A 40-year-old British idea could make a new nuclear-powered rocket programme from NASA “a lot better,” an engineer has said.
The American space agency’s Marshall Space Flight Center recently signed a $18.8 million contract with BWXT Nuclear Energy for a “highly efficient, high-thrust engine” concept – to potentially take future crewed missions to Mars and beyond. The design and testing project will run through 2019 subject to Congressional approval.
NASA scientists hope the rocket engine will be much more efficient than traditional chemical propellant engines. The Nuclear Thermal Propulsion (NTP) concept could use nuclear fission of low-enriched uranium to heat hydrogen, firing it from the exhaust to create huge amounts of thrust.
An NTP engine could have double the propulsion efficiency of the Space Shuttle’s main engine, reducing a trip to Mars from six to four months, NASA said.
However, a heavy nuclear reactor and large fuel tanks for the relatively low-density hydrogen could reduce some of the potential benefits, said aerospace engineer Mark Hempsell.
“You need to use hydrogen propellant and that means the tanks tend to be a lot heavier than they would otherwise tend to be,” said Hempsell, who is also president of the British Interplanetary Society (BIS), to Professional Engineering. “A lot of the advantages tend to disappear a little when you get down to looking at the detail.”
NASA’s claim that shorter trip times would mean less radiation exposure for astronauts and reduced weight is also flawed, Hempsell said, as radiation from the nuclear reactor would require heavy shields.
The rocket could nonetheless hit ultra-fast velocities of 12km/s if NASA and BWXT adapted a concept developed by British engineer Alan Bond, Hempsell said. While working for Rolls Royce in the 1970s, Bond proposed an engine system using the nuclear reactor to create an electrical “arcjet”. The electricity would impart more energy to the heated gas, increasing its exit speed and creating more thrust – “then you are really humming,” said Hempsell.
However, he said the Nasa concept will still have performance advantages compared to chemical propellant alternatives.
The NTP “could open up deep space for human exploration,” said NASA aerospace engineer and NTP project manager Sonny Mitchell. “As we push out into the solar system, nuclear propulsion may offer the only truly viable technology option to extend human reach to the surface of Mars and to worlds beyond.”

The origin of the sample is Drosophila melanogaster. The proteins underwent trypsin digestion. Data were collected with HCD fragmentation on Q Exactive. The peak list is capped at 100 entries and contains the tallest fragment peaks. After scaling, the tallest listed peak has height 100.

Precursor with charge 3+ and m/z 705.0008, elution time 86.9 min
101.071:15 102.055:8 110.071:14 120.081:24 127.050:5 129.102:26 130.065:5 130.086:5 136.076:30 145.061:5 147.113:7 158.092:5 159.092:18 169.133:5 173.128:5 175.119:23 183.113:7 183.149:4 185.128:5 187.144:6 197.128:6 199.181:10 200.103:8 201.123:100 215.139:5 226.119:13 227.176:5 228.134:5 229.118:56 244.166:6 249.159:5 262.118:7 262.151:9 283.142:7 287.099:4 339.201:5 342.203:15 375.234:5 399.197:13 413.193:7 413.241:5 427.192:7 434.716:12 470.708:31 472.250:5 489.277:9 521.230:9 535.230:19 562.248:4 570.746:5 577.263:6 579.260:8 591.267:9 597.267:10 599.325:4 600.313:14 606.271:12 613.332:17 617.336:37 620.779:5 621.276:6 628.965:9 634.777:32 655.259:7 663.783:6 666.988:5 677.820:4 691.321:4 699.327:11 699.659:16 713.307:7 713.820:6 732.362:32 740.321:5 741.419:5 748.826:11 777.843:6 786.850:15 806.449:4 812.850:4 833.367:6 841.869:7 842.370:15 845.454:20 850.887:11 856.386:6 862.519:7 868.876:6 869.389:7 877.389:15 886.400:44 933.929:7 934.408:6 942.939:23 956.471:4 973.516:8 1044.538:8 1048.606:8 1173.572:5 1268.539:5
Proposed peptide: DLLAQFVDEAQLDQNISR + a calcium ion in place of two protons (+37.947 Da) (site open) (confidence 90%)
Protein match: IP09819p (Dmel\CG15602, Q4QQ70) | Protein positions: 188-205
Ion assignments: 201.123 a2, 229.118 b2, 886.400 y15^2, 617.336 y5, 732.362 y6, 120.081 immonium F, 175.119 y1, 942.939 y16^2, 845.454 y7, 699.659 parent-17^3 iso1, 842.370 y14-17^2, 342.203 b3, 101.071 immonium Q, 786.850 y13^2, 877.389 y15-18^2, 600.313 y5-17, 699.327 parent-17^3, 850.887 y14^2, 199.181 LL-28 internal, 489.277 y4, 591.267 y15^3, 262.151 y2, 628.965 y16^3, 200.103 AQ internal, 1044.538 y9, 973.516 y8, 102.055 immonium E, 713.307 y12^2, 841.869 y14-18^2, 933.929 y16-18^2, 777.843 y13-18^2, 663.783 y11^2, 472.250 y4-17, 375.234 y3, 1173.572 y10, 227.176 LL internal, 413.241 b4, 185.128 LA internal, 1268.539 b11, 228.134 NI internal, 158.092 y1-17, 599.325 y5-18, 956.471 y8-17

The arrival of what could be the cheapest ever electric car must accelerate innovation around zero-emission vehicles, experts warn
China’s launch of a fully-electric car that sells for under £5000 is being described as a “wake up call” to European car manufacturers and policy makers.
Through a Chinese subsidiary, General Motors (GM) has unveiled the Baojun E100; a vehicle the size of a Smart car with a 100-mile range.
The new car is being rolled out in China and is not expected to appear in the United Kingdom or Europe any time soon, but its launch has coincided with several major developments in the motor industry.
The much-awaited Tesla 3 model was launched recently, grabbing headlines and hundreds of thousands of buyers. Selling for around £27,000, Elon Musk’s latest offering is billed as a revolutionary step in making electric cars more affordable.
At the same time, Volvo has committed to stop making purely-petrol cars by 2019, saying it will produce only hybrid or fully-electric cars from that year on. In Britain, government has proposed new laws against petrol and diesel vehicles that it hopes will usher in a new, greener future come 2040.
Last year, the number of electric cars in the world zoomed past the 2-million mark and in Norway, a third of all new cars being sold are electric. While electronic vehicles make up less than 1% of cars on the world’s roads, some estimates suggest this will rise to around 4% in less than a decade.
GM’s Baojun E100, released by SAIC-GM, is powered by a single motor that produces 29kW and a top speed of 100km/h. The car’s lithium-ion battery recharges in 7.5 hours and the vehicle offers some nice modern luxuries, like WiFi connectivity, a touchscreen console, keyless entry and parking sensors.
The latest launch, says David Bailey of the Aston Business School in Birmingham, is part of a wider story around China’s booming electric car market and within it, the growth of cheap battery-powered vehicles.
Bailey says that half a million electric vehicles were sold in China last year, making it the biggest market in the world. The race to electrify cars, he adds, is part of a “massive effort” to improve air quality in that country.
Due to regulations (which take into account safety standards), the Baojun E100 will be difficult to import into Europe or America but, Bailey says, major change is coming. “The direction is clear. Electric cars are coming and they are coming in a very big way. There is going to be a revolution not only in electric cars but also in driverless cars.”
Yoann Le Petit, clean vehicles and mobility officer at the Brussel-based research group Transport and Environment, believes this could be the cheapest electric car ever built. The cheapest hybrid vehicle in the UK currently sells for over £10,000.